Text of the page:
- Guilt – After abusing you, your partner feels guilt, but not over what he’s done. He’s more worried about the possibility of being caught and facing consequences for his abusive behaviour.
- Excuses – Your abuser rationalizes what he or she has done. The person may come up with a string of excuses or blame you for the abusive behaviour—anything to avoid taking responsibility.
- “Normal” behaviour – The abuser does everything he can to regain control and keep the victim in the relationship. He may act as if nothing has happened, or he may turn on the charm. This peaceful honeymoon phase may give the victim hope that the abuser has really changed this time.
- Fantasy and planning – Your abuser begins to fantasize about abusing you again. He spends a lot of time thinking about what you’ve done wrong and how he’ll make you pay. Then he makes a plan for turning the fantasy of abuse into reality.
- Set-up – Your abuser sets you up and puts his plan in motion, creating a situation where he can justify abusing you.
- Apply for a protection order at the nearest police station or magistrate’s court, or
- Lay a criminal charge at the police station and apply for a protection order
- Identify places you can use a telephone quickly and easily.
- Always carry a list of emergency numbers with you.
- Make sure that the people you usually visit have a copy of the protection order including a copy of the warrant of arrest.
- Put some money in a safe place so that you can take a taxi or a bus in a case of emergency.
- Have extra set of keys for the house or car.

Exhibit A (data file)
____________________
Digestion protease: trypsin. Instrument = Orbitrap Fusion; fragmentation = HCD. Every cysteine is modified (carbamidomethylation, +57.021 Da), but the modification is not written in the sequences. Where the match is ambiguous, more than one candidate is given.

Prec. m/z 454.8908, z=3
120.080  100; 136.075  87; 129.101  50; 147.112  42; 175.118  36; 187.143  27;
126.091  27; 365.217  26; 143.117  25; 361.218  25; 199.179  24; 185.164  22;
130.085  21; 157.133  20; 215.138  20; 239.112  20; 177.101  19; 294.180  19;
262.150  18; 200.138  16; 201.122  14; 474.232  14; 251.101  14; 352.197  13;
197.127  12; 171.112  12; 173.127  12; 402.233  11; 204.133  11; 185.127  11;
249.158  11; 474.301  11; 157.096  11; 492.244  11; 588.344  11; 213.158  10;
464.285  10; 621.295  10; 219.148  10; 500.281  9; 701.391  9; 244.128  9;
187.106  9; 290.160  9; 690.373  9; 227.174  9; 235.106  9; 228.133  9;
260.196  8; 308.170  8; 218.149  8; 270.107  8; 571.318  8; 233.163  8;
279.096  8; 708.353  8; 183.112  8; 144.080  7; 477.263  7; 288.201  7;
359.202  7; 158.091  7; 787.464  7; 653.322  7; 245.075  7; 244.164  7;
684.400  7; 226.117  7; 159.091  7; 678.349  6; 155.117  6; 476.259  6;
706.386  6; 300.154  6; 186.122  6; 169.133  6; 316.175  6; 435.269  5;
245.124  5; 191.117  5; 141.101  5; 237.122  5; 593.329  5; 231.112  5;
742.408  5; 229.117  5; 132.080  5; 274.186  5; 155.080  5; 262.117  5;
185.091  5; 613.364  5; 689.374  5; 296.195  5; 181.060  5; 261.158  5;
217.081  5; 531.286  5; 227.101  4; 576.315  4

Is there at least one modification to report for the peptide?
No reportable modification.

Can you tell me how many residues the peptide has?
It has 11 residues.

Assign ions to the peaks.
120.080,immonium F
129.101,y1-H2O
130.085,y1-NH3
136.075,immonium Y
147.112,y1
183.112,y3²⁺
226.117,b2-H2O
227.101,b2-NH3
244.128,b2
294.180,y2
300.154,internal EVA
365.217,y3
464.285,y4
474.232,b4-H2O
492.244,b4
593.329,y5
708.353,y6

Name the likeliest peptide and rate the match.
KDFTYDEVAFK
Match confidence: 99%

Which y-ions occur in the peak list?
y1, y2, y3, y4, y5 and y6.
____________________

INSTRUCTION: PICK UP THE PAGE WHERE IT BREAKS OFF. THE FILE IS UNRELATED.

- If possible, have a set of clothes for yourself (and your children) packed in a bag, and keep it in a safe place if you need to escape the abuse.
- We also suggest that you make sure that you are in possession of essential documents like ID’s your medical aid card, and your savings/credit card.
- Ask if something is wrong
- Express concern
- Listen and validate
- Offer help
- Support his or her decisions
- Wait for him or her to come to you
- Judge or blame
- Pressure him or her
- Give advice
- Place conditions on your support
Your abuser’s apologies and loving gestures in between the episodes of abuse can make it difficult to leave. He may make you believe that you are the only person who can help him, that things will be different this time, and that he truly loves you. However, the dangers of staying are very real.
We are the ATU believe that victims need to know their options as they have a right to protection.
If you are in an abuse relationship, we urge you to work on a crisis plan by:
Recognising and acknowledging the signs of an abusive relationship are the first step to ending it. No one should live in fear of the person they love. If you (or someone you know) can identify with the above warning signs and descriptions of abuse, reach out and help or refer them to us.
Speak up if you suspect domestic violence or abuse
If you suspect that someone you know is being abused, speak up! If you’re hesitating—telling yourself that it’s none of your business, you might be wrong, or the person might not want to talk about it—keep in mind that expressing your concern will let the person know that you care and may even save his or her life.
Do’s and Don’ts
Our number 031 903 7777 emergency support is available 24/7